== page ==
Continuing the Conversation

January-February 1995

Catholics will appreciate Rev. Martin E. Marty's optimistic and irenic treatment of Catholic healthcare services. Catholic healthcare facilities are important not only because they provide medical attention for many Americans but also because they bear witness to Christ and the Gospel and offer spiritual services.

Patients frequently desire a spiritual atmosphere, the availability of Catholic sacramental and pastoral services, and the assurance that they will be treated in accordance with Catholic moral and religious teaching. The mission of the Church itself and the concerns of the individual faithful thus coalesce in favor of a distinctively Catholic healthcare system.

The Case for Cooperation
The distinctiveness, however, cannot be total. In our pluralistic society, Catholic organizations cannot function as though all staff and patients are committed Catholics. In addition, considerations of efficiency and economy create strong pressures for entering into cooperative arrangements with non-Catholic facilities. Cooperation offers Catholic institutions many advantages for accomplishing their mission, but it involves some risk for the integrity of Catholic principles.

Marty helpfully calls attention to four factors that complicate Catholic hospitals' task of answering the distinctive call that comes to them today as it did in the past. These factors are: bureaucratization, secular rationality, pluralism, and governmental involvement. He wisely warns Catholics not to give in too easily. They should not throw away their distinctive heritage at the very moment when the rest of society is beginning to hunger for elements of that heritage. As Marty puts it, "These are days for retrieval."

Essential Elements of Catholic Identity
I endorse the 10 elements that, Marty says, Catholics can hear and to which they can respond. As he says, these elements can appeal to many non-Catholics. Religious sponsors who want their Catholic healthcare institutions to survive in our pluralistic society would do well to emphasize elements such as these.

The first two principles (Catholicity and soul) are supported by today's emphasis on holistic care. The third principle (the sacral or sacramental view of the world) appeals to many people, not least our youth.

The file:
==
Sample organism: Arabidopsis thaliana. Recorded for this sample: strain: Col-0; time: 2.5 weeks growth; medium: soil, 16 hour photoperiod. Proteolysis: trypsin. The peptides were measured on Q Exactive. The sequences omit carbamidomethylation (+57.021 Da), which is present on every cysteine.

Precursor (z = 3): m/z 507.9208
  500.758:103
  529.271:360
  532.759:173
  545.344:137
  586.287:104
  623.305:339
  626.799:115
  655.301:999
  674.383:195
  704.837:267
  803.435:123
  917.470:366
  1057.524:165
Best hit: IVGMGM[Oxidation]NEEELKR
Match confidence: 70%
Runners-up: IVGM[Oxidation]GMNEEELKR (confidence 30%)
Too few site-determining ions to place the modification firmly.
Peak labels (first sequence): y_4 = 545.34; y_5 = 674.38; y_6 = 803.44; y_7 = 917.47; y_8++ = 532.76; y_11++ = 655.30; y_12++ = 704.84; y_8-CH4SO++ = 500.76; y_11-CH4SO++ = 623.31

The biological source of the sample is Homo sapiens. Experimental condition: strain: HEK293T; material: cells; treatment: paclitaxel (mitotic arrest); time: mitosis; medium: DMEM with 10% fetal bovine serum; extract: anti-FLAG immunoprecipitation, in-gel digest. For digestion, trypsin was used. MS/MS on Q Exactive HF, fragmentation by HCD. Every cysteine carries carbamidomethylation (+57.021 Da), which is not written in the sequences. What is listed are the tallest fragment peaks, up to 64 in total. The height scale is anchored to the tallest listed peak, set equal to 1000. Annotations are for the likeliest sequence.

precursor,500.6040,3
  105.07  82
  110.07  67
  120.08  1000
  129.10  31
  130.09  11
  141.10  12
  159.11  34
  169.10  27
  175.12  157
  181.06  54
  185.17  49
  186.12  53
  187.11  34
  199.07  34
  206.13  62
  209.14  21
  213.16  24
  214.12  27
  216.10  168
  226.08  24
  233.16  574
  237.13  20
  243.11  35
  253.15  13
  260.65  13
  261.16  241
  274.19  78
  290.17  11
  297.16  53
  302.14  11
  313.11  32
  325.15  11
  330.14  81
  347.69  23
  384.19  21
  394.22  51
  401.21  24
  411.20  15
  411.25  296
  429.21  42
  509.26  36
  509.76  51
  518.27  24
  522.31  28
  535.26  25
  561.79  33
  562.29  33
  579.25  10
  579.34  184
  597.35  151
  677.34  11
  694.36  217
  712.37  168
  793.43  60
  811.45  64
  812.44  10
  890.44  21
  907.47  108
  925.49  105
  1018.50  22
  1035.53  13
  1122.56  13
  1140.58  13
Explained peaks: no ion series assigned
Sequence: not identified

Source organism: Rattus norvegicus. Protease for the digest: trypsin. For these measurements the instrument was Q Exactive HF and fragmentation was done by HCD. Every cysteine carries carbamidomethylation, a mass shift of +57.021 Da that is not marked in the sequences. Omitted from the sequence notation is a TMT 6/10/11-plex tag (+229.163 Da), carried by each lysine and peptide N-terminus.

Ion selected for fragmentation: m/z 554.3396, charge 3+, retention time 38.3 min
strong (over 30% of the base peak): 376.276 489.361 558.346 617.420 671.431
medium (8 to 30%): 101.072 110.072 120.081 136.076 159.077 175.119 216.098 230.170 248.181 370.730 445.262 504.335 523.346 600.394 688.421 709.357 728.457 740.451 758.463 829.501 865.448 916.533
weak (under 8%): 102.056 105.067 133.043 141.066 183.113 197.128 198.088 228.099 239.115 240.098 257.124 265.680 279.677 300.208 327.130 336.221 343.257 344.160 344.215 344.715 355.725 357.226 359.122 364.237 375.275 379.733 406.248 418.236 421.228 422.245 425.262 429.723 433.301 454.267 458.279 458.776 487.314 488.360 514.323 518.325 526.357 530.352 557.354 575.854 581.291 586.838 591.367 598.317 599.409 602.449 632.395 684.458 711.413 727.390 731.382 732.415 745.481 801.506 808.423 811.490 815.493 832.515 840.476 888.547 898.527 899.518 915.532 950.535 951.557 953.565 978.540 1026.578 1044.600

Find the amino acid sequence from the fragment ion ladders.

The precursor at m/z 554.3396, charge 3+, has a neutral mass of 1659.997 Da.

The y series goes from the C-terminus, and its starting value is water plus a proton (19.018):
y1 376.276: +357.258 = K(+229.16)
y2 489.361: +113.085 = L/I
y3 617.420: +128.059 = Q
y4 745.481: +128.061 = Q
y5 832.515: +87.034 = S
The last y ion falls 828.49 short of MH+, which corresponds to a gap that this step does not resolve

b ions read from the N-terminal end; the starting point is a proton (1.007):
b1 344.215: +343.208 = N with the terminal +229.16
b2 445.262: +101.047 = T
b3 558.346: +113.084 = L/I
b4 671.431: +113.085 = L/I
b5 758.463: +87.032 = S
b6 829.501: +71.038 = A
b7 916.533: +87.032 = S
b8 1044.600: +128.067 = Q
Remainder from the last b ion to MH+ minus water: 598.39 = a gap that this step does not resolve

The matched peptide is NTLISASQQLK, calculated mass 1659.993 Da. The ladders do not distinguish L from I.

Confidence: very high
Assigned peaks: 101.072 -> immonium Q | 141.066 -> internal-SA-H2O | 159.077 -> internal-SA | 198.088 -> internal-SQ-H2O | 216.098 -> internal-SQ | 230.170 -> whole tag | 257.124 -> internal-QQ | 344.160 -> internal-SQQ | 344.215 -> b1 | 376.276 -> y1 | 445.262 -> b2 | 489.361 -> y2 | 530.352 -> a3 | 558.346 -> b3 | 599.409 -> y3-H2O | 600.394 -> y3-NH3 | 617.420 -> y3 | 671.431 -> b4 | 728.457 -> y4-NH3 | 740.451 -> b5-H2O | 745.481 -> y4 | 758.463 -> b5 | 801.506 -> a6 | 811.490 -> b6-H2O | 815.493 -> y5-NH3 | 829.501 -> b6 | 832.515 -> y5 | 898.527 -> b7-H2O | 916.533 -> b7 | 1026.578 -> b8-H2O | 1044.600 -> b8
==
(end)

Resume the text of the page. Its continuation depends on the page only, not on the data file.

The fourth principle, the dignity of the human person, is in line with long-standing American tradition. And many in our society are increasingly interested in principles five, six, and seven — the quest for meaning and ritualization and the power of personal example. The service dimension of Catholic healthcare, which underlies the next two principles, is strongly emphasized in Catholic social teaching. In a more complete enumeration, Marty might have mentioned the preferential option for the poor.

The last principle he mentions — particularity or, as he calls it, "descriptness" — raises most sharply the question of the distinctively Catholic. It is closely tied to the emphatic "don'ts" in Catholic moral teaching, which discountenance not only abortion (which Marty mentions) but other practices such as euthanasia, contraception, and sterilization. Issues such as these will continue to be problematic to the extent that Catholic healthcare delivery affects persons (Catholic or not) who do not fully accept the Church's official teaching. Marty shows that these prohibitions can most successfully be sustained in a context that puts primary emphasis on values that are shared by the broader American tradition.

A Challenge for Society and Providers
Thus Marty's 10 principles of Catholicism are a challenge to Catholic healthcare providers to present their programs in a manner that the general public would find acceptable. But these same elements present a challenge to the three-fourths of the American population who are not Catholic. Can they fully share in these 10 principles? Must they reject the Catholic "don'ts?" Would it not be more accurate to see these prohibitions as the reverse side of the positive principles that they safeguard? The prohibition of abortion, for example, may be seen as a necessary corollary of the positive principle that all human life has intrinsic value.

At a time when healthcare reform is being heatedly debated, American citizens must ask ever more urgently, Can a pluralistic society such as ours make room for the distinctive witness of the Catholic community, including its witness to common human values? Can it respect the demands of the Catholic conscience and the legitimate concerns of the Catholic faithful? Are religiously sponsored charitable institutions entitled to the kind of public support that is granted to institutions founded on purely secular principles or even on mere expediency? The answer would seem to be yes. A genuinely pluralistic society must allow sufficient scope for the various religious traditions to embody themselves in educational and charitable enterprises. The rights of conscience and the free exercise of religion would otherwise be severely restricted.

Fr. Dulles is Laurence J. McGinley Professor, Fordham University, Bronx, NY.


Copyright © 1995 by the Catholic Health Association of the United States
For reprint permission, contact Betty Crosby or call (314) 253-3477.

Continuing the Conversation

Copyright © 1995 by the Catholic Health Association of the United States

For reprint permission, contact Betty Crosby or call (314) 253-3490.